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Of visual choreographies and strange bodies.

Andrés Waissman, Daniel García, Kirsten Mosel,

Lihuel González, Nino Cais, Nora Aslan

Curator:     Josefina Zuain

28.3.19 - 25.4.19

The events of time thought of as confluences of conditions of possibility, where the gesture takes center stage, brings history closer to the human scale (and this modifies the epistemological conditions with which we study the object).

I have the intuition that Dance (as a practice, form of encounter, pedagogy, concept, history and way of making-conceiving the world) has the ability to explode the History of Art, a story that has obsessively focused on the image.

A work is a materiality: a piece of matter with memory, the result of a gesture carried out by a body in a specific time and place. In this way, I can think of Art History in-with-through Dance as a series of writings and actions that are replenished and reinvented. To be an artist is to grasp a flashlight in the dark to draw circles of light: if a camera were to record the moment, it would reveal that the gesture, despite always looking the same, is not. And thus, each image, each count, each drawing, each nude, each movement register, each painted body, each stroke, all are subscribed to their own faculty.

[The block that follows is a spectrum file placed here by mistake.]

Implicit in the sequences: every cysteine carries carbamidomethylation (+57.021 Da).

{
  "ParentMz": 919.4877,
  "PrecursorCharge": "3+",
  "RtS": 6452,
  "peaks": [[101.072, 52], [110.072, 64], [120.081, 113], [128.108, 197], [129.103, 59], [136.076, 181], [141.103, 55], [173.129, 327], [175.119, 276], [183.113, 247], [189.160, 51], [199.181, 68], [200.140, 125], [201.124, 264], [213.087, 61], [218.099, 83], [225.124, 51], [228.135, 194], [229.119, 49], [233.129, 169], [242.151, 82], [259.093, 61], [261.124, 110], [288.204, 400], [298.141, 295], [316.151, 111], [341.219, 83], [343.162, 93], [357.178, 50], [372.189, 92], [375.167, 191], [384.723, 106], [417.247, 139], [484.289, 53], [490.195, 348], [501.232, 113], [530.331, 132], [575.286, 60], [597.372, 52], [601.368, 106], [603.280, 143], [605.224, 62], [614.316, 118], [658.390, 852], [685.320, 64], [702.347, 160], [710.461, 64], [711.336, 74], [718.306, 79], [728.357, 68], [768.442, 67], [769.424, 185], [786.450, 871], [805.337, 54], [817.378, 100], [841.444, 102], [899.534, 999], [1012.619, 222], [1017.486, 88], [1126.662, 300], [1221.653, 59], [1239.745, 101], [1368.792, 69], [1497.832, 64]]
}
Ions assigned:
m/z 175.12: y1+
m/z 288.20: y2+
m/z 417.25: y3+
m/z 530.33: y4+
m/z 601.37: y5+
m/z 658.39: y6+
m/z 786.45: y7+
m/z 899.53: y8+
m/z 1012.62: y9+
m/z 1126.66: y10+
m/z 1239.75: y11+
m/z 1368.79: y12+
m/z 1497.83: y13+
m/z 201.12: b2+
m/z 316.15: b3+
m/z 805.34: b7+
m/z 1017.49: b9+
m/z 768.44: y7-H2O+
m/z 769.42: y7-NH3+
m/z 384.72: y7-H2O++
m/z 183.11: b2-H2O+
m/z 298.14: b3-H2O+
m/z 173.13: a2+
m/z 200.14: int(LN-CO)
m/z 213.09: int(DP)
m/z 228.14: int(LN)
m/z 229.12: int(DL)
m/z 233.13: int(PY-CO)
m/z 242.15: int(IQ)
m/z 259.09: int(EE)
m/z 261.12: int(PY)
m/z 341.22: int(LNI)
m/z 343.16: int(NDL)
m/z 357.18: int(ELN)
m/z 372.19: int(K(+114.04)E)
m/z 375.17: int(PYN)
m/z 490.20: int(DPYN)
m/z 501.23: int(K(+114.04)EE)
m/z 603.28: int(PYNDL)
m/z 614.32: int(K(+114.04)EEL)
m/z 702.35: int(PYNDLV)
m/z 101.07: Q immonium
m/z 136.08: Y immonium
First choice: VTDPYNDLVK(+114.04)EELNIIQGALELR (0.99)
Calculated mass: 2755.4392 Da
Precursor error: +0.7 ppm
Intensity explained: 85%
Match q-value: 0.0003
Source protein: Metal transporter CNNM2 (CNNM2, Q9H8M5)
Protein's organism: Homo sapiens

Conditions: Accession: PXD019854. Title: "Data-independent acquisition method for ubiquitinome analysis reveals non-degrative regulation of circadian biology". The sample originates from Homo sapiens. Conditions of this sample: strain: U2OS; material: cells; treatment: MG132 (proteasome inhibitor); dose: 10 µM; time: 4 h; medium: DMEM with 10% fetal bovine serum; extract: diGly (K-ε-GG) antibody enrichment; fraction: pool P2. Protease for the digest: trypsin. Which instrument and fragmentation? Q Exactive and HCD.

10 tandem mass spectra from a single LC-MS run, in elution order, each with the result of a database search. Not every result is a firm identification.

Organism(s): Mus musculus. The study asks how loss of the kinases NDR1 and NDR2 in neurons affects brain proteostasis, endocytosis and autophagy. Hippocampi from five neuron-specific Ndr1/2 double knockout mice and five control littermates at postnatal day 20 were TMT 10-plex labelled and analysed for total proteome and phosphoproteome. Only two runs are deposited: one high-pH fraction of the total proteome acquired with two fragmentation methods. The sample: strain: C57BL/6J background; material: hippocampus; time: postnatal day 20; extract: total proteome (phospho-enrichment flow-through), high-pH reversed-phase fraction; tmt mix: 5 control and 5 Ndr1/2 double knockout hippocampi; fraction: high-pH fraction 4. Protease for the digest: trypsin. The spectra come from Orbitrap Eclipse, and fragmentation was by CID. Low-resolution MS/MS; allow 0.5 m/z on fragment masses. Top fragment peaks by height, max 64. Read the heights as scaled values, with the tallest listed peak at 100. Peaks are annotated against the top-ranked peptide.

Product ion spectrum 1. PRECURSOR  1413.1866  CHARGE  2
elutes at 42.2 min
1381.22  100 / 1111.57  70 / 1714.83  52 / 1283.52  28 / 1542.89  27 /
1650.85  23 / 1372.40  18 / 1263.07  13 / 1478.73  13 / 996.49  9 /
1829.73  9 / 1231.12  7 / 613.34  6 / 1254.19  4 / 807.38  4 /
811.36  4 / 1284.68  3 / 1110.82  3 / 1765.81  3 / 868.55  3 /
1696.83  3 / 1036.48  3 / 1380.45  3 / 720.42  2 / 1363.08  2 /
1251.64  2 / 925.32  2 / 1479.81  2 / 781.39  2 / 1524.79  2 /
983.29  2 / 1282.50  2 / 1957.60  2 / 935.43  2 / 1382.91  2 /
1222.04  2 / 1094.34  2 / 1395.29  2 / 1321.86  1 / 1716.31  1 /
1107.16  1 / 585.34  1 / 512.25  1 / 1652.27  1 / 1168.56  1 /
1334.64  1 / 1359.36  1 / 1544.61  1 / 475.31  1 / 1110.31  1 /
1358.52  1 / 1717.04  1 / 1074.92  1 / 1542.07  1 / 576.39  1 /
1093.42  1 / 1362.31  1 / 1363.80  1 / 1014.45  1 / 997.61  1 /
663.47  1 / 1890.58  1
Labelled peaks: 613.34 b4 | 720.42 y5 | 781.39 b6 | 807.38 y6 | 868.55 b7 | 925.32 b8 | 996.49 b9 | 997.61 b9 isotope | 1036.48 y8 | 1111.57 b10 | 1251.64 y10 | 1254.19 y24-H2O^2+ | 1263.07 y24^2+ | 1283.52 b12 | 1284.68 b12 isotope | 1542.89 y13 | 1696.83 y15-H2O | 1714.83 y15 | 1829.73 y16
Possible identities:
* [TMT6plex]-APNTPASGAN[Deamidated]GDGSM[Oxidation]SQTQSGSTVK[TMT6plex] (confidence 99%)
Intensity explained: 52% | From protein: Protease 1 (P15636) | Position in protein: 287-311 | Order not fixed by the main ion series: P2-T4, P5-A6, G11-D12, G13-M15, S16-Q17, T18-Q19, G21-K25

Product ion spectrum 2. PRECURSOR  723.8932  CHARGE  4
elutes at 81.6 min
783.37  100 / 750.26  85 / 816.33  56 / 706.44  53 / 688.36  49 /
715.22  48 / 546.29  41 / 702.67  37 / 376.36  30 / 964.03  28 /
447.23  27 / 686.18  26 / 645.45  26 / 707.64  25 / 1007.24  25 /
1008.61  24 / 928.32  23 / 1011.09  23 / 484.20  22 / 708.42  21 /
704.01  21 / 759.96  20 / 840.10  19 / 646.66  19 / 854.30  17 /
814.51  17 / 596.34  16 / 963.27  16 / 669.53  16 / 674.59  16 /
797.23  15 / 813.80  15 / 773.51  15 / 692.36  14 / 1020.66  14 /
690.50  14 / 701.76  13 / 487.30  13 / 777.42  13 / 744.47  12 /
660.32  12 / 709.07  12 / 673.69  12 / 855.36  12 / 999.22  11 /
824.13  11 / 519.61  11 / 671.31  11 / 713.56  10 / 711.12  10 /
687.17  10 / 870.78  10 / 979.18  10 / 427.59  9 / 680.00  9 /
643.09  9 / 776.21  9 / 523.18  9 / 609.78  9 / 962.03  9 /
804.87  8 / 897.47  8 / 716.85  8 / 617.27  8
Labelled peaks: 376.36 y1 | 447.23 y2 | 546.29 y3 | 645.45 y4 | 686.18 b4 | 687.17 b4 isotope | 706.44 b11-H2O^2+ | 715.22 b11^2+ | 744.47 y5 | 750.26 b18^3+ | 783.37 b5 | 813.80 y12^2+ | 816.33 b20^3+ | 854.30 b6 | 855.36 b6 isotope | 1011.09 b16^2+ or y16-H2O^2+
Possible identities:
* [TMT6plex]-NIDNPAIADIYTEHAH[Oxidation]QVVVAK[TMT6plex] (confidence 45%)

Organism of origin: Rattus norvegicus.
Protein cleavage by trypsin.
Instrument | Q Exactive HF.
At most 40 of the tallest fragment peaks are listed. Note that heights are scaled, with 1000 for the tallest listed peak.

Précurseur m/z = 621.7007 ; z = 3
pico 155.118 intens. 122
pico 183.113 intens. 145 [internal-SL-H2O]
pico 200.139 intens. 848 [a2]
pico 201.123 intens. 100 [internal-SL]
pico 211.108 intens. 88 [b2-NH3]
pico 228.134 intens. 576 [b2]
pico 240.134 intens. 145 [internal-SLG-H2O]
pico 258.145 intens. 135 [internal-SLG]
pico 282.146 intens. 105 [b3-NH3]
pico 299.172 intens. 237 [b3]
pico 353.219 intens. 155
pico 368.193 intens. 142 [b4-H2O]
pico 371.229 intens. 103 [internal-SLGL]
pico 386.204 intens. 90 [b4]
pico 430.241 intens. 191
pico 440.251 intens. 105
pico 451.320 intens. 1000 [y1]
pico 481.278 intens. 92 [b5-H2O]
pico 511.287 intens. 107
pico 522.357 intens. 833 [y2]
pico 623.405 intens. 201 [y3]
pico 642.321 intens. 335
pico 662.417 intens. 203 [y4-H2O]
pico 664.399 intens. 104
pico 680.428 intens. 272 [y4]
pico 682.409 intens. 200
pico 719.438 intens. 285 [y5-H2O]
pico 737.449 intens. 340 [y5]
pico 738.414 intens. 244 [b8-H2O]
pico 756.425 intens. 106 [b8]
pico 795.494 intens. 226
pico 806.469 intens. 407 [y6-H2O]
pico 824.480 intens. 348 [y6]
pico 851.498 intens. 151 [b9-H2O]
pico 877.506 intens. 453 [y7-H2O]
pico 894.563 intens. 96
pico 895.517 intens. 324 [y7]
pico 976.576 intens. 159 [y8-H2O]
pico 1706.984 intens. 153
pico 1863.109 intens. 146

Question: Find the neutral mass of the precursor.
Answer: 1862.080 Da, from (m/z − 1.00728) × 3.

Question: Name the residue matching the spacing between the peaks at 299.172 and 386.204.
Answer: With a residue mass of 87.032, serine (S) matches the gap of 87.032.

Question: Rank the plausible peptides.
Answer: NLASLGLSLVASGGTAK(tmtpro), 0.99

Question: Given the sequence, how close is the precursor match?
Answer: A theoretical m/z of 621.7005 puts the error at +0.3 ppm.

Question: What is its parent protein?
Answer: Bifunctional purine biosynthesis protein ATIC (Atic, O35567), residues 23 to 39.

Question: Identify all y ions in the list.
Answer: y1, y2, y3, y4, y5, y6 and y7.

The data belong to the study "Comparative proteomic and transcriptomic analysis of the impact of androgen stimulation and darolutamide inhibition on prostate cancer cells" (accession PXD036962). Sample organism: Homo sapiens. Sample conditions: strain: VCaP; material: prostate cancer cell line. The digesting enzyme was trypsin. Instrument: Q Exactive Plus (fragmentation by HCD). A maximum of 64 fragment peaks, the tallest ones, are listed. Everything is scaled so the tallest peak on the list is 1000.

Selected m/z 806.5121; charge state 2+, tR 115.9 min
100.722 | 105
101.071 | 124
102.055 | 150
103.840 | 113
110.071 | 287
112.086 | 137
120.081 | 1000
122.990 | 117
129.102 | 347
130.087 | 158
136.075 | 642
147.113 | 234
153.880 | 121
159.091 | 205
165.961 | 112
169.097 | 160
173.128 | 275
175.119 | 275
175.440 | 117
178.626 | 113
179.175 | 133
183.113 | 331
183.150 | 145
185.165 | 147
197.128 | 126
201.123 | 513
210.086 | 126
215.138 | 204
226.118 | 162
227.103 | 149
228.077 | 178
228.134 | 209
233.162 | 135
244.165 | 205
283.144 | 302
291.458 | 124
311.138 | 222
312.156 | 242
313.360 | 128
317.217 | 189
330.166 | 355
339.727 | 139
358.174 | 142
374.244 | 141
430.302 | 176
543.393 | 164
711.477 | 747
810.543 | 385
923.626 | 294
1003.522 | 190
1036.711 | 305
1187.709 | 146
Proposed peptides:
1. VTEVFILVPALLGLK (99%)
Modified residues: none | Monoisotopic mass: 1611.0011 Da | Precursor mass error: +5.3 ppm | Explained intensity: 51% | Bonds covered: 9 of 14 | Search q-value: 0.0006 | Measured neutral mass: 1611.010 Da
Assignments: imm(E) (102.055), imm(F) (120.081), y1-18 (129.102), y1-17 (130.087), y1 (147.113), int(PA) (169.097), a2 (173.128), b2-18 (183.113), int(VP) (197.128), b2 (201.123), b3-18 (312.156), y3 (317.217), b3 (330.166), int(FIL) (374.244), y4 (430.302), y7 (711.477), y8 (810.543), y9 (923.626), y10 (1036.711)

The unrepeatable of the body is pronounced through the body.

The image announces its contract with the story.

The gestures are postulated technically poetic, technically conceptual. There is no way to disaggregate the body matter of memory, the technique of poetics, or the concept of tone.

Tension is a necessary condition for movement, which is why each piece that we can see here rewrites elasticities inherently in itself and in relation to the works with which it coexists in-with space.